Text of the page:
At Old South Church we have Bible docents. We have guides and mentors to help you cross the threshold of the Bible and to enter inside this immense and weighty book. We have our own Virgil’s to illuminate symbols and point out mystery, to lead you down paths of moral grandeur. We have docents to warn you against the wiles of the Devil who, by the way, also inhabits the Bible’s pages.
Here’s what we offer in the way of Bible docents: Sunday Morning Bible Study, Bagels and the Bible, Disciples Bible Study and our newest offering, Breaking (Good) News.
Here is my promise to you. When (not if) you conquer your threshold fear of the Bible ... when you give yourself over into the guidance of those who are familiar with its terrain and inhabitants ... when the Bible’s topography and people, its saints and sinners, its prophets, potentates and paupers become as familiar to you as the streets of Boston and the characters in these pews ... when you come to know David on a first name basis ...after you have supped of an evening with the siblings Mary, Martha and Lazarus ... when you conquer your threshold fear of the Bible, you will have come nearer to having conquered other threshold fears as well ... fear of death and loss, fear of quilt and being found out. That is my promise. My-cross-my-heart-and-hope-to-die promise to you.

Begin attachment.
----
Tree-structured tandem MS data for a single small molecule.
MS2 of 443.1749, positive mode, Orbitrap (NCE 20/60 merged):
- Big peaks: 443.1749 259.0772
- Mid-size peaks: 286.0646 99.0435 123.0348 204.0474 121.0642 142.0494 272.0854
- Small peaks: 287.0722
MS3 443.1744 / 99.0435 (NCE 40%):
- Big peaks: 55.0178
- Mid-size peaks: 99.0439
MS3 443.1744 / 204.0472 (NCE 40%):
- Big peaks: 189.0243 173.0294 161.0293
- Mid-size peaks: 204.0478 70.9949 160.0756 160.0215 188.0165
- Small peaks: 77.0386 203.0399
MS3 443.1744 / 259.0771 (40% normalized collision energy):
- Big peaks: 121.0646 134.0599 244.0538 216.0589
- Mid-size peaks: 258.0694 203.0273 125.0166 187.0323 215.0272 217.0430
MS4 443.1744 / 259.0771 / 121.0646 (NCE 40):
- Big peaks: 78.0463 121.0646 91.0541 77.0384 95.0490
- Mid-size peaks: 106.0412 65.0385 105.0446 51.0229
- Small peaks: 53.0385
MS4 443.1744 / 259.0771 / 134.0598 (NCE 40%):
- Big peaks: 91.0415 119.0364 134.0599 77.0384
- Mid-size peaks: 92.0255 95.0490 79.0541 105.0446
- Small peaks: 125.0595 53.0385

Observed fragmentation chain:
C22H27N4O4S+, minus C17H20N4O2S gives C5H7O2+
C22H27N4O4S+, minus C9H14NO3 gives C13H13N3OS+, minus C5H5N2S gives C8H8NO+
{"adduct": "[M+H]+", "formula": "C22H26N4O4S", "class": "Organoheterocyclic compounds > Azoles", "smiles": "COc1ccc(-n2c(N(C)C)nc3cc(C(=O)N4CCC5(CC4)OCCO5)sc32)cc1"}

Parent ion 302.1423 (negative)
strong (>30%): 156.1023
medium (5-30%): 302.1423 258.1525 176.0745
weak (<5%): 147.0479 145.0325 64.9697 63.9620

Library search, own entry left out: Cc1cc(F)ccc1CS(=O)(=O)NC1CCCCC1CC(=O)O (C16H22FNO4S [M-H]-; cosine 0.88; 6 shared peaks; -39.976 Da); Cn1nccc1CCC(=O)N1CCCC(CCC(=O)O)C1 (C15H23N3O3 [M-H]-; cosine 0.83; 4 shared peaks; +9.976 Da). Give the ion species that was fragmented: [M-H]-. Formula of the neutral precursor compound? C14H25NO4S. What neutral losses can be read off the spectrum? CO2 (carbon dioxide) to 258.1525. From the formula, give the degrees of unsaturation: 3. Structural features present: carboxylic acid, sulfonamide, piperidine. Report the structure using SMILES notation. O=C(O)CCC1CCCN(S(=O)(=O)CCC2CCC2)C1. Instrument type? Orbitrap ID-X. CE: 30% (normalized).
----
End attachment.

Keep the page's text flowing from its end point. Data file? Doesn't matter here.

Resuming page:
If you are afraid of the Bible, if you find it daunting and impenetrable, listen. Listen to these words, this testimony by Harriet Beecher Stowe. She gives witness to the Colonial era practice of daily Bible reading: